Have you ever spent a half hour decoding a weight and time chart that promise to help you perfectly roast that $100 prime rib, only to discover, a few hours later when guests arrive that the only person with teeth strong enough to cut through the dry, overcooked boulder in the kitchen is the family dog?
The problem is, the size and shape of the roast, the specific cooking
qualities of your oven, the temperature of your refrigerator, heck, even
the amount of fat in the meat can all affect the cooking time, making
those time vs. weight charts at best, an unreliable guide, and at worst,
The secret to perfectly cooked meat is internal
temperature. Cook a piece of beef–Any piece of beef, whether it’s a NY
strip steak, a cheap eye-round roast, or a premium Wagyu tenderloin–to
130 degrees, and you’ve hit medium rare, whether you’re cooking in your
modern convection oven, a skillet on the stovetop, or an open flame on a
So how do you guarantee that you’ve hit the
temperature sweet spot? There’s only one sure way: a meat thermometer.
are some basic tips on how to use them effectively:
- Always take
the temperature of your meat in the thickest part of the roast–the part
which heats up the slowest. For steaks and chops, it’s best to hold the
steak with a pair of tongs while inserting the meat thermometer from
the side, to ensure that the very center of the chop is registered.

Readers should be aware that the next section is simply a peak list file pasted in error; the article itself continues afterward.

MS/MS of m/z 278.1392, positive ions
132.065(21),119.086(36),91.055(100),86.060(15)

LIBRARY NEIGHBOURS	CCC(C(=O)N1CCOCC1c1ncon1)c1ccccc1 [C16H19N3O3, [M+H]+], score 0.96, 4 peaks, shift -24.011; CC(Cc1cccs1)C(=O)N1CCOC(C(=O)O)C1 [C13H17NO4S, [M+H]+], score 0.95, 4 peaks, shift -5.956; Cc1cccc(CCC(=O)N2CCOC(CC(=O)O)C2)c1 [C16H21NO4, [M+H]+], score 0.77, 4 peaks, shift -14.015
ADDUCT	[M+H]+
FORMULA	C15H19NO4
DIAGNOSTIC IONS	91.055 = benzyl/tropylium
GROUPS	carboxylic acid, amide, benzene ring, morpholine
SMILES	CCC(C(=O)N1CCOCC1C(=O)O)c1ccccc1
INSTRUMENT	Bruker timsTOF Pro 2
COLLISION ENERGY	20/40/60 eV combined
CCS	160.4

Remember that meat will continue to cook after you remove it from the
heat source as it rests (you do rest your meat after cooking, right?).
For small steaks and chops, expect their internal temperature to rise by
about 5 degrees. For large roasts, expect a 10-15 degree temperature
- Avoid leave-in-the-meat remote probe thermometers. The
probes themselves can conduct heat to the center of the meat, giving you
a temperature reading that is higher than it should be.
- An analog
dial-faced thermometer or cheap digital thermometer like the CDN
Pro-accurate Quick Read Thermometer ($16.95) will work reasonably well,
but an instant-read thermometer, such as the Splash-Proof Super-Fast
Thermapen by Thermoworks ($96) gives fast, accurate readings in a matter of seconds, allowing you to
get in and out of the oven faster. At $96, they are not cheap, but it’s a
small price to pay to never eat an over-cooked roast again.
for thermometers with a wide temperature range for maximum versatility.
The Thermapen gives accurate measurements from -58 degrees Fahrenheit
all the way up to 572 degrees, which means that you can use it for
everything from checking if your cheesecake has set, to whether your oil
is hot enough to drop in your French fries.
- Avoid models that
have pre-set temperature alarms for different types of meats–these
settings are invariably too high, and will give you badly overcooked
results–precisely what a thermometer is designed to prevent!
- Check your thermometers calibration at least once a month by submerging it in a glass of ice water. If it doesn’t read close to 32 degrees, it needs to be recalibrated, following the manufacturer’s instructions.